Featured image above is from an article from 2013 where a group at Berkeley is working to make windows even smarter, in a different way.
In this special show for WPRB’s all-vinyl week, Brian covers the tunes and Stevie speaks to our guests, Princeton graduate researchers Nick Davy and Melda Sezen. It was beautiful chaos in the studio.
Nick and Melda work on Smart Windows, under Professor Lynn Loo in Chemical and Biological Engineering. “Smart Windows” refers to glass that can change colors (darken) when a current is applied. This happens due to the electrochromic (electro=electrical responding, chromic=color) material polyaniline. Polyaniline is magical. It dissolves in water, and is just green when no current is applied (see image), but when connected to an energy source, like a battery or a solar cell, it can be tuned to be varying shades of blue, and even transparent. Nick and Melda’s collaboration
works to improve this technology by introducing organic* solar cells as an extra varnish on the windows, producing both the energy needed to change the color of the glass and hopefully some excess to power your home, etc.
So, in the show we in to the nitty gritty of how smart glass works, and how Nick and Melda are fabricating and improving the technology. We then dive in to other applications of organic solar cells and polyaniline, for example wearable technology.
If you’re looking for something about smart windows that’s little higher level, take a look here.
At the very end of the show, Brian jumps on the mic to give us a little history of vinyl, including cylinder vinyl, and how LPs are made!
*In chemistry speak, “organic” = carbon based. In this case, think “plastic.”
This week’s interview features Dr. Paul Gauthier, an Associate Research Scholar in the Department of Geosciences here at Princeton University. As a plant physiologist, he’s an expert in plant behavior, including respiration and photosynthesis. Specificially, Paul researches the connection between environmental stresses and carbon balance within plants — how much carbon do they store (via photosynthesis) and how much do they exhale (via respiration)?
A key point that Paul stresses is the delicate balance most plants maintain between storing energy and releasing it. Like us, all plants have to breath all the time, expelling CO2 into the atmosphere. While the trunk, roots, and branches all respire, the leaves of the plant photosynthesize energy out of sunlight to store new energy for further growth. Every plant invests years and years of energy into stores for later growth: just check out this video of an acorn, which shows the slow growth from seed to shrub of an oak tree. All this energy had to be produced and saved by the parent tree that produced the acorn!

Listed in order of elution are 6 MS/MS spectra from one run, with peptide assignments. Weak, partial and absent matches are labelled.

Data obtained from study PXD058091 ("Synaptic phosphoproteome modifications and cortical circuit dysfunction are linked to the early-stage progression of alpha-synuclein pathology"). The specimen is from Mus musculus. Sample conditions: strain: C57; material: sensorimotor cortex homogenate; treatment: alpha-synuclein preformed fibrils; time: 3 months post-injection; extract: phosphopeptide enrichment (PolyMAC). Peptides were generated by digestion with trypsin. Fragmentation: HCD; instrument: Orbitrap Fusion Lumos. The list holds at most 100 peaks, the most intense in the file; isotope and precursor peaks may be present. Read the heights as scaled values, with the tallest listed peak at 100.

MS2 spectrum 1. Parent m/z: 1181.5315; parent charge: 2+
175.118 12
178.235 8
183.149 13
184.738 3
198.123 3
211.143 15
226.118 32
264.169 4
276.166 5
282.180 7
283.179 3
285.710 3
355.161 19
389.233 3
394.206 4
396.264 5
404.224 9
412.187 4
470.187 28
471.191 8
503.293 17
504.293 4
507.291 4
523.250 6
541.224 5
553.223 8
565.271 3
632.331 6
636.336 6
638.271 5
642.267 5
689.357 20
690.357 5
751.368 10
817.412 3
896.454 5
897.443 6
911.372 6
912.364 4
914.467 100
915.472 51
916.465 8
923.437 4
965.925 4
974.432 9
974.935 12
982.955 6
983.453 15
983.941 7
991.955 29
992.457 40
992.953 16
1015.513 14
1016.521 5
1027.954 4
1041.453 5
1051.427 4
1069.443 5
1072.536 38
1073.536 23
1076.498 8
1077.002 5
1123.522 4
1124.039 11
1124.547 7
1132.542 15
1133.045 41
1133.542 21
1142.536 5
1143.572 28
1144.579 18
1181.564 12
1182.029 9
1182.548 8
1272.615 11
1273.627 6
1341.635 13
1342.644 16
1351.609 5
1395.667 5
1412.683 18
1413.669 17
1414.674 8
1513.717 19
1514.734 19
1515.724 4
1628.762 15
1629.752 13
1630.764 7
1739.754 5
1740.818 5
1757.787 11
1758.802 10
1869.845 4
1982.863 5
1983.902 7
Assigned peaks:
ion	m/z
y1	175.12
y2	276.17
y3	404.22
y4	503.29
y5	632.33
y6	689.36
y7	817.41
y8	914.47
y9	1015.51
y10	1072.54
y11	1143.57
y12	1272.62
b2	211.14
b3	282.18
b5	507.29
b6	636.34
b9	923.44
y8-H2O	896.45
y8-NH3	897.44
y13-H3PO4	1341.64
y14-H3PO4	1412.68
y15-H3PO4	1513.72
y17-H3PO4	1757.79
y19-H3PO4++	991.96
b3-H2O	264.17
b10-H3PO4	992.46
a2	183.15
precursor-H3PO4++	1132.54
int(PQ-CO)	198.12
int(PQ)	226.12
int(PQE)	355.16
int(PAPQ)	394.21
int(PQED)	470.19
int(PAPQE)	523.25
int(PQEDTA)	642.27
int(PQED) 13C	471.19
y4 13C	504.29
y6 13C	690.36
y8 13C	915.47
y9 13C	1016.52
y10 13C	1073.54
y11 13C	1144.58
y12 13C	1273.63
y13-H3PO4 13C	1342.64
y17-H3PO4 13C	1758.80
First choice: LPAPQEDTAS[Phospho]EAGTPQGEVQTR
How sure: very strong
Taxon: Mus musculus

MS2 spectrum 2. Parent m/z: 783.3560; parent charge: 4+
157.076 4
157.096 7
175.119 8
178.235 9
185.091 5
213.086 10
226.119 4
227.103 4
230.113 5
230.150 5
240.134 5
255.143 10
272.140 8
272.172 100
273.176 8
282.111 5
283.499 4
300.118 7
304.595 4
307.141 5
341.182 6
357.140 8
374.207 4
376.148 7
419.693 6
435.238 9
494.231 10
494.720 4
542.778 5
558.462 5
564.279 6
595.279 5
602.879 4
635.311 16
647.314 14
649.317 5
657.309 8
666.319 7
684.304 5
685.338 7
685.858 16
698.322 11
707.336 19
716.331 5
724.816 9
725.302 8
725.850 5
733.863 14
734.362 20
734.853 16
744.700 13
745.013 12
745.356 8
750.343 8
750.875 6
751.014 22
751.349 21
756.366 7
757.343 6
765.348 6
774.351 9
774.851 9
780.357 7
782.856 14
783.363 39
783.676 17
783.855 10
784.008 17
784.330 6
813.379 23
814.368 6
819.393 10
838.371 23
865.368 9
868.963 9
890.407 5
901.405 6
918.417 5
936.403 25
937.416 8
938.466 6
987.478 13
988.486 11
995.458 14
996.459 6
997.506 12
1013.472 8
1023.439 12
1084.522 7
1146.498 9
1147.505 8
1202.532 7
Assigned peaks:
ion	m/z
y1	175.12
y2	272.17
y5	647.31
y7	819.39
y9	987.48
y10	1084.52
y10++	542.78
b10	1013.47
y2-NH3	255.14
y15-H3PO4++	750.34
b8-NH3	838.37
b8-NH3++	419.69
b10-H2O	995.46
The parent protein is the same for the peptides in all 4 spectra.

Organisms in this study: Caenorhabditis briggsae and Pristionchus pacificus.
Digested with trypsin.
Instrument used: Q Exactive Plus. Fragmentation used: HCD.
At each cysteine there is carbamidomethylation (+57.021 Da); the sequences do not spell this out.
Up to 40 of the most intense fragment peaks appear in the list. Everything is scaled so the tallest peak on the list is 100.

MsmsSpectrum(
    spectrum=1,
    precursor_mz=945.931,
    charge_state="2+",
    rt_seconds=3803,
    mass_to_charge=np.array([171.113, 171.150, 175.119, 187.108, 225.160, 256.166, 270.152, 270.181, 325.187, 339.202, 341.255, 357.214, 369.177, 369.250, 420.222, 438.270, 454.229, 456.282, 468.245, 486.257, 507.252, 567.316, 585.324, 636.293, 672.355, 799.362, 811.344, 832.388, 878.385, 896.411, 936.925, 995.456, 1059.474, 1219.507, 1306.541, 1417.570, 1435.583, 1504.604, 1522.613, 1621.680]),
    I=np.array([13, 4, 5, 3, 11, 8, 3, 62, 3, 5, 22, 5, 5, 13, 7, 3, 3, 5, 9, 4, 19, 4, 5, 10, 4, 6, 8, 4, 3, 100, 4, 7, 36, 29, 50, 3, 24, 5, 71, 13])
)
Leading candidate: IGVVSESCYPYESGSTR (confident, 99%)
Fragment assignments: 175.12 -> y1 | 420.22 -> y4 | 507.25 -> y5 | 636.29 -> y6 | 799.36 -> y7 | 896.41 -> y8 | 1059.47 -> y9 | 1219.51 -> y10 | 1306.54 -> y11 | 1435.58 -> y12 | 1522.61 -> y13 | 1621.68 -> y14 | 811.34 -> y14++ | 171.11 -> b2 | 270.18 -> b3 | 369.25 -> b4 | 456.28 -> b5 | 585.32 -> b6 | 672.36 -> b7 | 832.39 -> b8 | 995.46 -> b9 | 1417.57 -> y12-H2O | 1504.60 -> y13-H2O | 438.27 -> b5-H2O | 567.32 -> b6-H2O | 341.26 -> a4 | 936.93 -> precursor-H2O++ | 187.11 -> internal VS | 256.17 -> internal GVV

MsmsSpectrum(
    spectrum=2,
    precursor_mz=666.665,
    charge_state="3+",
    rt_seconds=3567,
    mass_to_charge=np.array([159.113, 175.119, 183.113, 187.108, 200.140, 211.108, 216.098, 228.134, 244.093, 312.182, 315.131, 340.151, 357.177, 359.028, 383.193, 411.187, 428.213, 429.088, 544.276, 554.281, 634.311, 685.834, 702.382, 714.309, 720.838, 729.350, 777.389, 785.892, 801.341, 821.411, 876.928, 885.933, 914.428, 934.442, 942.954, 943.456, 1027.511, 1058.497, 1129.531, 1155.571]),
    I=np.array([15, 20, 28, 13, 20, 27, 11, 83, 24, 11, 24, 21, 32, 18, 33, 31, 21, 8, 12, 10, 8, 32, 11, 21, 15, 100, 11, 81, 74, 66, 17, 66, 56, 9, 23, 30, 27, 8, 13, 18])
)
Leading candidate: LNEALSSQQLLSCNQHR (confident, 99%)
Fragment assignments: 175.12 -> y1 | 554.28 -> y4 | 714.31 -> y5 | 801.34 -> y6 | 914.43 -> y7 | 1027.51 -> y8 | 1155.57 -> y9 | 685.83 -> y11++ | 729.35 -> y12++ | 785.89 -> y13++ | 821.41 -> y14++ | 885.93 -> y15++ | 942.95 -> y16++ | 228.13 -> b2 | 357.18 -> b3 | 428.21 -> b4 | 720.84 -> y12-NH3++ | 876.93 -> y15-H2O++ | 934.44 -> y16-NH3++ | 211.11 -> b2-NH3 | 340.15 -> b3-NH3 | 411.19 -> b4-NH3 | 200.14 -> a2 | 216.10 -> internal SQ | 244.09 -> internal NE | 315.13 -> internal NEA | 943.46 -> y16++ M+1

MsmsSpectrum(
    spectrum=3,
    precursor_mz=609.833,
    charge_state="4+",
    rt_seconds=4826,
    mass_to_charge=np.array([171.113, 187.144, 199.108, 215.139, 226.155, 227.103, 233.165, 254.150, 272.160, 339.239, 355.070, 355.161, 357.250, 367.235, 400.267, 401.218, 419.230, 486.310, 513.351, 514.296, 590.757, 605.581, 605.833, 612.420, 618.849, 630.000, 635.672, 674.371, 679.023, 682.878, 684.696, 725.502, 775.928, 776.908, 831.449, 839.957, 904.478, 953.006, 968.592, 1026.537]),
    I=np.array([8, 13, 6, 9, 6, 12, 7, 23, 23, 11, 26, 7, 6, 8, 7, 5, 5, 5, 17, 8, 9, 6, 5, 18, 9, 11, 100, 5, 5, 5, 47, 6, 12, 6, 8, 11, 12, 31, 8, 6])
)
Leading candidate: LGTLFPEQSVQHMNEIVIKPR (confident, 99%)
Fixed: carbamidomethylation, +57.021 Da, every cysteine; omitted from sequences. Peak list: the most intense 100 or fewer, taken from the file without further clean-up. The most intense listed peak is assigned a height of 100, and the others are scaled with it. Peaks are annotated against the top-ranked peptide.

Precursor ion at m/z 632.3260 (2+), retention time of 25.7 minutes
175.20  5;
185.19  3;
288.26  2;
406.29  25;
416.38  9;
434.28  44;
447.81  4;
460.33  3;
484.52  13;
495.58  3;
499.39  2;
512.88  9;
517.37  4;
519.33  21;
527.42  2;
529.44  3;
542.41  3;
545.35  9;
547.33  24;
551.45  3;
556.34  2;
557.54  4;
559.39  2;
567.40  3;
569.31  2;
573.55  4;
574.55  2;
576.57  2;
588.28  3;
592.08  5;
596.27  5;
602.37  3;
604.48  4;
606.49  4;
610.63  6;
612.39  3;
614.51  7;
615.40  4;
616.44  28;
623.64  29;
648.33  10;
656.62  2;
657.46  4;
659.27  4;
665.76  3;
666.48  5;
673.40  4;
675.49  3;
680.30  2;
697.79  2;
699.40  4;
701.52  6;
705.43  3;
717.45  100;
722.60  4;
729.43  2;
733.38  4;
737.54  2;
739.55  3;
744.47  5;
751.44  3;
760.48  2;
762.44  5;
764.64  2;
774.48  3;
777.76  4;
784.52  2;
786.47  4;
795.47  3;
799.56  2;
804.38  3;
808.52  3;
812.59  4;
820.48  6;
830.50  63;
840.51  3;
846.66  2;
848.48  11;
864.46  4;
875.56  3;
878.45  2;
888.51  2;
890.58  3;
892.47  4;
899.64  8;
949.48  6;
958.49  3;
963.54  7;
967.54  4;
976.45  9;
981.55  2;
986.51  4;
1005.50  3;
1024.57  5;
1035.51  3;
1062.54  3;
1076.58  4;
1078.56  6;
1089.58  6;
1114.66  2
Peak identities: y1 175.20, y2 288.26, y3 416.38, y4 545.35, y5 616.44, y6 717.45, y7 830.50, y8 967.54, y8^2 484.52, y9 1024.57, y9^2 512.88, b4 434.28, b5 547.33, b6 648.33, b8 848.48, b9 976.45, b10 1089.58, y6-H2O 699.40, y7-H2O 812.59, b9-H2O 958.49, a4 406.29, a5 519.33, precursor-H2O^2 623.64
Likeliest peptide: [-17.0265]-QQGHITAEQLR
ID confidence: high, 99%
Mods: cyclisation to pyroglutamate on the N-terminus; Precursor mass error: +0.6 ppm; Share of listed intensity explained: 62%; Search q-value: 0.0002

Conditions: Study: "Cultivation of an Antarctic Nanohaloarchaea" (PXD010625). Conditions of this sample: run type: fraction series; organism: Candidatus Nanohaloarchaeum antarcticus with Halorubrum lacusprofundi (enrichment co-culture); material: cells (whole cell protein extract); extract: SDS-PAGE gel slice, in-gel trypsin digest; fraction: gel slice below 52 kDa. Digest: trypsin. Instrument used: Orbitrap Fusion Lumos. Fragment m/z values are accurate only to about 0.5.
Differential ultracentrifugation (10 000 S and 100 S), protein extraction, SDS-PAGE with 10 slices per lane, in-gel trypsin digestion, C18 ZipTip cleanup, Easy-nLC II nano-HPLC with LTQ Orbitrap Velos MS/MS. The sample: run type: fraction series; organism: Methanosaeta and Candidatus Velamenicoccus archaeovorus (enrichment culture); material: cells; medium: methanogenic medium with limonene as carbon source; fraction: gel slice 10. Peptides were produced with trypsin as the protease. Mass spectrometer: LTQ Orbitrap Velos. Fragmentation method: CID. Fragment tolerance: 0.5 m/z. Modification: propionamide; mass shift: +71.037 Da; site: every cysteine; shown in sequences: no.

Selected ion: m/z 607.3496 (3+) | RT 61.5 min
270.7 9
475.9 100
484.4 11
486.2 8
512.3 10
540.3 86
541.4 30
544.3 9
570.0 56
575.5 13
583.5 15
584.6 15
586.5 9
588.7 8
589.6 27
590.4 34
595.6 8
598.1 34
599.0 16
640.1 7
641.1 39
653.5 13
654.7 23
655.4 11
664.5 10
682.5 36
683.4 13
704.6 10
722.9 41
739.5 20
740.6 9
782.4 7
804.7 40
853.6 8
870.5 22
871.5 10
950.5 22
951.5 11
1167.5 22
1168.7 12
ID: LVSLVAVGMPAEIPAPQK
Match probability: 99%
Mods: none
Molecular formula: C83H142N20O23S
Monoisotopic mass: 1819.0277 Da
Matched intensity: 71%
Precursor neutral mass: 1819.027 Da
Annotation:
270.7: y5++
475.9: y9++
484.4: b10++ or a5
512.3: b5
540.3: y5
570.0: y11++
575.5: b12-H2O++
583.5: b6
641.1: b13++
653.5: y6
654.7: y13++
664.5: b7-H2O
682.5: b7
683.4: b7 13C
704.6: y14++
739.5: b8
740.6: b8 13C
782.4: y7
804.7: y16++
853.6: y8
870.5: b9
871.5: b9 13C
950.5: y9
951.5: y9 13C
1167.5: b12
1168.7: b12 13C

Paul’s science analyzing the carbon balance within plants goes from the lab (where sunflowers are his favorite specimen) to the natural forests of Sweden. There, Paul and his group can investigate the strange effect that 24-hour days can have on plants–imagine staying awake without a rest for two months on end, as all trees north of the Arctic Circle must do. Such stresses introduce interesting adaptations into the plants genes, which help them respire less, and thus hold on to their carbon more efficiently.
As climate change transforms the environment around us, plants are especially susceptible to small changes. Paul explains that a drought in California, made more common by climate change’s dramatic effects, can deplete a plant’s storage of carbon and energy. A particular tree may seem healthy as soon as extreme weather ends, but in reality it will take many years to bounce back from using up all its invested energy. In this way, it’s hard to measure the immediate impact of climate change on forests: detrimental effects may not appear for 8-10 years.
You can keep up on Paul’s research by following him on Twitter! @LabGauthier
Finally, Stevie and Brian end the show with a re-cap of gravity waves (which you’ve been hearing about all over the news this week, and as Stevie predicted on our previous show). The LIGO experiment successfully detected a faint signal of spacetime fluctuations, which match Einstein’s predictions exactly. Somewhere a billion light-years away, two massive black holes collided and caused a ripple in the fabric of our space to propagate toward the Earth–just in time for us to measure it! Physicists are hugely excited about the new possibilities this discovery gives us for understanding our universe, and we hope you’ll pay attention for new developments. Who knows what we’ll eventually find.
Featured image is an artist’s conception of gravitational waves from a binary system. From LIGO.org.
Image with the recording is of the inside of the Tate Britain museum in London.
The main portion of this show is an interview with Dr. Lora Angelova – a chemist and researcher at the Tate Britain in London, England. What this means is, she uses chemistry, material sciences, physics, art history – and whatever else she needs – all towards the effort of conserving art. Currently, her research focuses on developing methods of surface cleaning artworks. Throughout our interview she takes us through some of the work involved to keep a piece of art in a state as close to its original as possible, and how much of an effort that takes. It’s truly a labor of love.